So I am spending a lot of my time now trying to finalize the design and the development of this map so it can be used, and hopefully we can implement some form of AI to teach the map to rewire itself and accept new signposts, as we both adopt and disrupt the existing paradigm. Someday I hope we can have guest curators of this knowledge map, and maybe even some universal user generated conglomeration of it.

As to the question about its look: imagine a lot of dots and lines that connect those dots in a beautiful constellation, an ever-shifting screenshot of fireworks. The user can set up what parameters are important to them, and the map brings specific edges to the foreground.  

KC: You’re also putting together a Waves and Archives publication, documenting the number of critical works written on the subject of fashion as one of art's mediums. You describe the publication as a hybrid archival art object. Can you tell us more about the format? And where readers will be able to view/purchase the resource?

M T-G: Waves and Archives is conceived as this trifecta: a gallery, a library with its map, and a publication. The publication, as a site for coalescence of critical thought on fashion, will assume the format of an envelope filled with a stack of articles printed in black and white. These writings will escape being hierarchized, as they will simply be gathered together inside an envelope. The practice also attempts to allude to the format of research findings that scholars accumulate and turn to for research and inspiration.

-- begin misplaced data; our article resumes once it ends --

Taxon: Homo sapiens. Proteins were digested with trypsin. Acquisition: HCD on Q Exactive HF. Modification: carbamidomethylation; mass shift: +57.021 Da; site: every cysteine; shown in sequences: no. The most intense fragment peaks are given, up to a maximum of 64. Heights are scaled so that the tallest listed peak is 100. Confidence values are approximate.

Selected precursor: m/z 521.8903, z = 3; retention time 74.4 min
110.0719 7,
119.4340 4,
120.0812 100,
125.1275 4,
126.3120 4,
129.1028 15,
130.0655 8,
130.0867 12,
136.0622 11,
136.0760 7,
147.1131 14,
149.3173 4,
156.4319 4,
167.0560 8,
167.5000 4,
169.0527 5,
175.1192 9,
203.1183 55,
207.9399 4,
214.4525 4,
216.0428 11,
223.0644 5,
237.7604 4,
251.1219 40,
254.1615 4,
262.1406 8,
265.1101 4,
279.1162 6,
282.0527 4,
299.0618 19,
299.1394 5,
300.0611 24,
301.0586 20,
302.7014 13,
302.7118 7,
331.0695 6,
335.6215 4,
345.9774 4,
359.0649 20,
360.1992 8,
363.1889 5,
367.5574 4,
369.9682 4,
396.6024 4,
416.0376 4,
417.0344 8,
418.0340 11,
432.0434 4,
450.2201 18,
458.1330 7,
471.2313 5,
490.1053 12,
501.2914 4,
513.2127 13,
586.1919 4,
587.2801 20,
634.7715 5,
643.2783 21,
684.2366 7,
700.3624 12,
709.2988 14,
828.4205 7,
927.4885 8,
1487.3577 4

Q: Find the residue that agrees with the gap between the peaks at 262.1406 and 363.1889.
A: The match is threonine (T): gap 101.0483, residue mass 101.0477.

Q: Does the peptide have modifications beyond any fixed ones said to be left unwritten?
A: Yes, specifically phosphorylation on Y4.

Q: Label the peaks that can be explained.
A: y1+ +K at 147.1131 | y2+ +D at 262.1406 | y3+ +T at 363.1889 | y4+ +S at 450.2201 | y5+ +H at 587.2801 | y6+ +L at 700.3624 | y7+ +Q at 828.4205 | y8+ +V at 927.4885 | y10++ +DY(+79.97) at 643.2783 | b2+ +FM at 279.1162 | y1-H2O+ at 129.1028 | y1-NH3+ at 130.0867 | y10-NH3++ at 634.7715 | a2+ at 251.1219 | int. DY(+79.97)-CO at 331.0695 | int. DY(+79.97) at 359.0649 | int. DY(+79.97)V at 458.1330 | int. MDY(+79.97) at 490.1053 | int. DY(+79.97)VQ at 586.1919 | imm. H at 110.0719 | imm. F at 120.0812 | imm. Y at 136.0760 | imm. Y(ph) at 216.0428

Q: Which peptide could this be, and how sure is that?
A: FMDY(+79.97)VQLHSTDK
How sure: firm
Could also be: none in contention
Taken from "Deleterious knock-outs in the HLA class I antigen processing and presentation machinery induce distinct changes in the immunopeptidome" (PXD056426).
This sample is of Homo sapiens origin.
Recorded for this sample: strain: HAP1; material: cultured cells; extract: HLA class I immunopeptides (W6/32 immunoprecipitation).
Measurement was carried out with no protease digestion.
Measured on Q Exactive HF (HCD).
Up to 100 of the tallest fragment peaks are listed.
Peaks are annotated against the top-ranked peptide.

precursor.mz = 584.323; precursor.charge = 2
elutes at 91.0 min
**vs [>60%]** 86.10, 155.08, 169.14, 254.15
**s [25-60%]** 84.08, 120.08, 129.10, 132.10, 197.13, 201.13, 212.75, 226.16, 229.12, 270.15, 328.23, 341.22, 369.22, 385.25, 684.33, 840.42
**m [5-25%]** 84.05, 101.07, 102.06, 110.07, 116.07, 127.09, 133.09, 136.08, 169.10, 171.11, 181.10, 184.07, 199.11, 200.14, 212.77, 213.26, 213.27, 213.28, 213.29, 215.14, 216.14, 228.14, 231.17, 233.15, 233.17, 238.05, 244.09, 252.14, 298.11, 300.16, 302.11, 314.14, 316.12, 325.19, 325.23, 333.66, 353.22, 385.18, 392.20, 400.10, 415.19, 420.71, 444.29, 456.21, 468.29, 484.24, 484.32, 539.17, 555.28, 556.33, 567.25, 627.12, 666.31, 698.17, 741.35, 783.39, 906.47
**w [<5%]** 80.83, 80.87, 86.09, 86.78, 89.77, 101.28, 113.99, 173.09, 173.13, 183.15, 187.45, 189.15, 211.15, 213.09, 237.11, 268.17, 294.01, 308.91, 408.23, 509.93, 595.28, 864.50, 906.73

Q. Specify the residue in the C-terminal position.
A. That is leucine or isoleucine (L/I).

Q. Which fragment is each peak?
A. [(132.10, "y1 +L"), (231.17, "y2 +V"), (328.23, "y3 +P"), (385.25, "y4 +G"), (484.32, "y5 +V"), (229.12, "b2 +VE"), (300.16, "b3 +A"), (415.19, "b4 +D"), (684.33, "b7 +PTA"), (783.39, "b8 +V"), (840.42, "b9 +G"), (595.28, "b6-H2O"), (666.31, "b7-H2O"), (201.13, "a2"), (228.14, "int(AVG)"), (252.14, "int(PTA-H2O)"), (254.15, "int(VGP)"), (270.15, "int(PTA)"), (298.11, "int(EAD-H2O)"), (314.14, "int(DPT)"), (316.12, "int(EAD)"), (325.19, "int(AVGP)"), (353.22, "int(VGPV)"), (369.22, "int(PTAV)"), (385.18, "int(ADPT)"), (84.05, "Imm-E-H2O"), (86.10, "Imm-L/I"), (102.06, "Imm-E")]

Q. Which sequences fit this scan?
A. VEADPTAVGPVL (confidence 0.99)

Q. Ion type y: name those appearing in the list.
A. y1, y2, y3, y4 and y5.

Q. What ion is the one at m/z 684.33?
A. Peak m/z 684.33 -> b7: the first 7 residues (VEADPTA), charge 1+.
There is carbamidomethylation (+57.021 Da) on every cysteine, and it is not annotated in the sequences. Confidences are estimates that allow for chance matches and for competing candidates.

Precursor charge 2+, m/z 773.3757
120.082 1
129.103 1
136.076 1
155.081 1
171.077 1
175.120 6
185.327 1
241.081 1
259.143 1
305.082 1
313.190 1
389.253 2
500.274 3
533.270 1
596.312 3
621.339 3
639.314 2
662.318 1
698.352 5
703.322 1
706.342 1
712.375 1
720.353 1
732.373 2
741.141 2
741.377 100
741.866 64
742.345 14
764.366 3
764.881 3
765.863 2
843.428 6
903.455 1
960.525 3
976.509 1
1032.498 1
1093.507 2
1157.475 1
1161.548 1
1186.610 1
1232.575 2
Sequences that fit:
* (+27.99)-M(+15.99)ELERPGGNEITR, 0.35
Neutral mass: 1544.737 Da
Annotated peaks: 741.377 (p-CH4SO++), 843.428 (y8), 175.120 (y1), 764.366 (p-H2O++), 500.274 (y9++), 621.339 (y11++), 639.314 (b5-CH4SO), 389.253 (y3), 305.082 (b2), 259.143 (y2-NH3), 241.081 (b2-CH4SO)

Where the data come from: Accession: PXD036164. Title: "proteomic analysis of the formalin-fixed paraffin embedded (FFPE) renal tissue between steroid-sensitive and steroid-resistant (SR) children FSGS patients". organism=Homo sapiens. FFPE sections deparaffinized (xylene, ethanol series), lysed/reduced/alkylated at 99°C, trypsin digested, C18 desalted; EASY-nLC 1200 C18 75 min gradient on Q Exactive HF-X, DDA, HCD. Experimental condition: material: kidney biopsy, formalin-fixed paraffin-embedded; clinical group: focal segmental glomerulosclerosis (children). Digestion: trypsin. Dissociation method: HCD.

Limited to a numbered and signed edition of 200, the journal will also become an archival art object, documenting the birth, and later the heartbeat, of the discourse for which it is a platform. The Waves and Archives publication in its original form will be available for purchase in select museum bookstores, art bookstores, and concept stores around the world. However, the writing will be available for free download and printing at home, making it possible for anyone to be able to reproduce an exact copy of our publication with a simple home printer.  This idea is very important to us, in order to stay true to our mission and ideals.